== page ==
I wish real estate agents in the Comox Valley had a statistic like this available to analyze Comox Valley prices.
 
Due to a shortage of good, well priced lots, new construction has been slowing down dramatically in our more expensive areas like Comox, Crown Isle, and East Courtenay. This artificially lowers our average price in the Comox Valley in two ways:
 
  1. With a shift in volume towards cheaper areas, the Comox Valley average price is impacted  negatively.
  2. New construction is typically more expensive than older homes which also infuences the average price in the Comox Valley in a negative manner.
Several months ago I did a talk for the Young Professionals of the Comox Valley where I broke down some our market statistics beyond what gets published in main stram media. When I analyzed both older homes and new construction separately, I found a much more optimistic view of the Comox Valley real estate market than when the tow markets were lumped together.
 
I will follow up with this subject more in the near future, so stay posted.
 
Calgary repeat home sales see prices fall
 

Calgary house prices for repeat home sales dipped in January.

Photograph by: Grant Black , Calgary Herald

CALGARY — House prices in Calgary for repeat home sales dipped slightly in January in line with a trend across the country.

 

The Teranet-National Bank National Composite House Price index, released Wednesday, said prices in Calgary were down 0.1 per cent from the previous month and nationally they were down 0.3 per cent, the fifth consecutive monthly decline.

 

For Calgary, it was the second consecutive month of decline.

 

The index is estimated by tracking observed or registered home prices over time using data collected from public land registries. All dwellings that have been sold at least twice are considered in the calculation of the index.

While prices dropped on a monthly basis, they showed an increased year-over-year.

 

Calgary prices jumped by 4.3 per cent compared with a year ago while the national scene, which tracks 11 cities, showed a 2.7 per cent hike.

 

However, the annual increase nationally was the smallest 12-month gain since November 2009. For the Canadian index, January was the 14th straight month of deceleration in 12-month inflation.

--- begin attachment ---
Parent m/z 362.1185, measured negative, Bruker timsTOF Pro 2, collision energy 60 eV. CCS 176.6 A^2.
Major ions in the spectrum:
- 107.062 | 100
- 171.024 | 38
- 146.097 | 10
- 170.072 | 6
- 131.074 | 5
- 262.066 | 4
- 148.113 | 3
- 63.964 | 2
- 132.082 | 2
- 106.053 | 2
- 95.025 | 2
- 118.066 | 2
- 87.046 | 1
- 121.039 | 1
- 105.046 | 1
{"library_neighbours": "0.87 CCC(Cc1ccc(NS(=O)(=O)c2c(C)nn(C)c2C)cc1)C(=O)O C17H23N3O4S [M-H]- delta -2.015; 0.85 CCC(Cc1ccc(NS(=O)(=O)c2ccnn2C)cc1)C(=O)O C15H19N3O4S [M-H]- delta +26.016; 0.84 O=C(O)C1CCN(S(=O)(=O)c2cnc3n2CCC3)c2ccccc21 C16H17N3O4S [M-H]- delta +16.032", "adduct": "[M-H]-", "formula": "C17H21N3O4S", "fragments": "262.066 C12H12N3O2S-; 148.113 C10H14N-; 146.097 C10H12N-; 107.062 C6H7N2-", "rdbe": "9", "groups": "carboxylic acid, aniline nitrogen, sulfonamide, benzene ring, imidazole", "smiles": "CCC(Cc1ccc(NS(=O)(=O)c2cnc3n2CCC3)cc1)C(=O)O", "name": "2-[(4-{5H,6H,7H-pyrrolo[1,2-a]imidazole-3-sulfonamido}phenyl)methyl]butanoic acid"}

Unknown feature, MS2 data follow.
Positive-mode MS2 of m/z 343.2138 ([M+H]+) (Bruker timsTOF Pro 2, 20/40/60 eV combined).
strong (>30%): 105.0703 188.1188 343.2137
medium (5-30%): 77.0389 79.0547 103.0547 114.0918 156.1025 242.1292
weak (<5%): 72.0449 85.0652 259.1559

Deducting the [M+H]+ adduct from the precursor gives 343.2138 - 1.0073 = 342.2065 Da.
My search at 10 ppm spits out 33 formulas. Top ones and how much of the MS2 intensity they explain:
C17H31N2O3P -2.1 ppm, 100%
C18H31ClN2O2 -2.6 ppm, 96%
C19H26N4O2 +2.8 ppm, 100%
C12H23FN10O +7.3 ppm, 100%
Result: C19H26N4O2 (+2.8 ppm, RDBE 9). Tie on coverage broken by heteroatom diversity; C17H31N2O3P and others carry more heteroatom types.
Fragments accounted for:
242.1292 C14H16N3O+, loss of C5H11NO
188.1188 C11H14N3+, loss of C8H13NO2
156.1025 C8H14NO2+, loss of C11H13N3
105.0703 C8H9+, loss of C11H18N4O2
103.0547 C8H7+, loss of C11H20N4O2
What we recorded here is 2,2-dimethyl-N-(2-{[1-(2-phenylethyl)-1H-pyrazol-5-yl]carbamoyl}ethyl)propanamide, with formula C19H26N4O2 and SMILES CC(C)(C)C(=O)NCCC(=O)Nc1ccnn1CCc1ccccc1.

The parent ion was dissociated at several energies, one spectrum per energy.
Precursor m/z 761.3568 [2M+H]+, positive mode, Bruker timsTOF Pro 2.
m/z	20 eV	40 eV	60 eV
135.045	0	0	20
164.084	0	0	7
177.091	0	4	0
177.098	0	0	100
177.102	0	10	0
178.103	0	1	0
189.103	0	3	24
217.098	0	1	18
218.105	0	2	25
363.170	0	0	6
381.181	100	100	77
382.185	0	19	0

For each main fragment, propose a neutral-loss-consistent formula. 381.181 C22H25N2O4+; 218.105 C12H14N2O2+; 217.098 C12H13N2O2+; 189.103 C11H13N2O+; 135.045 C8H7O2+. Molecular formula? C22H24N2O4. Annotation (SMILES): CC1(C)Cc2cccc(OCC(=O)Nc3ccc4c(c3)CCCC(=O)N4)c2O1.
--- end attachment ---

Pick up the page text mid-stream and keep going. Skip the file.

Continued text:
In six of the 11 metropolitan markets surveyed for the index, the 12-month rise exceeded the cross-country average in January: Halifax (6.6 per cent), Quebec City (6.0 per cent), Hamilton (5.9 per cent), Toronto (5.3 per cent), Calgary (4.3 per cent) and Winnipeg (3.4 per cent). Ottawa-Gatineau matched the average (2.7 per cent). Lagging it were Montreal (2.6 per cent), Edmonton (2.0 per cent) and Victoria (1.1 per cent). Prices in Vancouver were down 2.5 per cent from a year earlier, for a sixth month of 12-month deflation.

 

Prices were down from the month before in seven markets in Canada including Calgary: Vancouver (0.8 per cent); Edmonton (0.7 per cent); Toronto (0.4); Winnipeg (0.3 per cent); Montreal (0.2 per cent); and Hamilton (1.1 per cent).

 

Prices were up 1.4 per cent on the month in Quebec City and Victoria, 1.7 per cent in Halifax and 0.5 per cent in Ottawa-Gatineau.

 

David Madani, economist in Canada for Capital Economics, said national home prices have been in decline for five consecutive months and “we anticipate further declines this year, as potential buyers are scared off by the prospect of capital losses.”

 

“We stand by our view that house prices will decline by 25 per cent over the longer-term,” he said.

 

“Canada’s overall composite house price index has declined in a manner broadly consistent with the softening existing sales-to-listings ratio. We expect this key metric to decline further this year. As we move into the spring we doubt that ultra low mortgage rates will attract an influx of home buyers, especially now that mortgage rules have been tightened more noticeably for first-time buyers and house prices have begun to adjust downward from historically high levels.”

 

mtoneguzzi@calgaryherald.com

Twitter: MTone123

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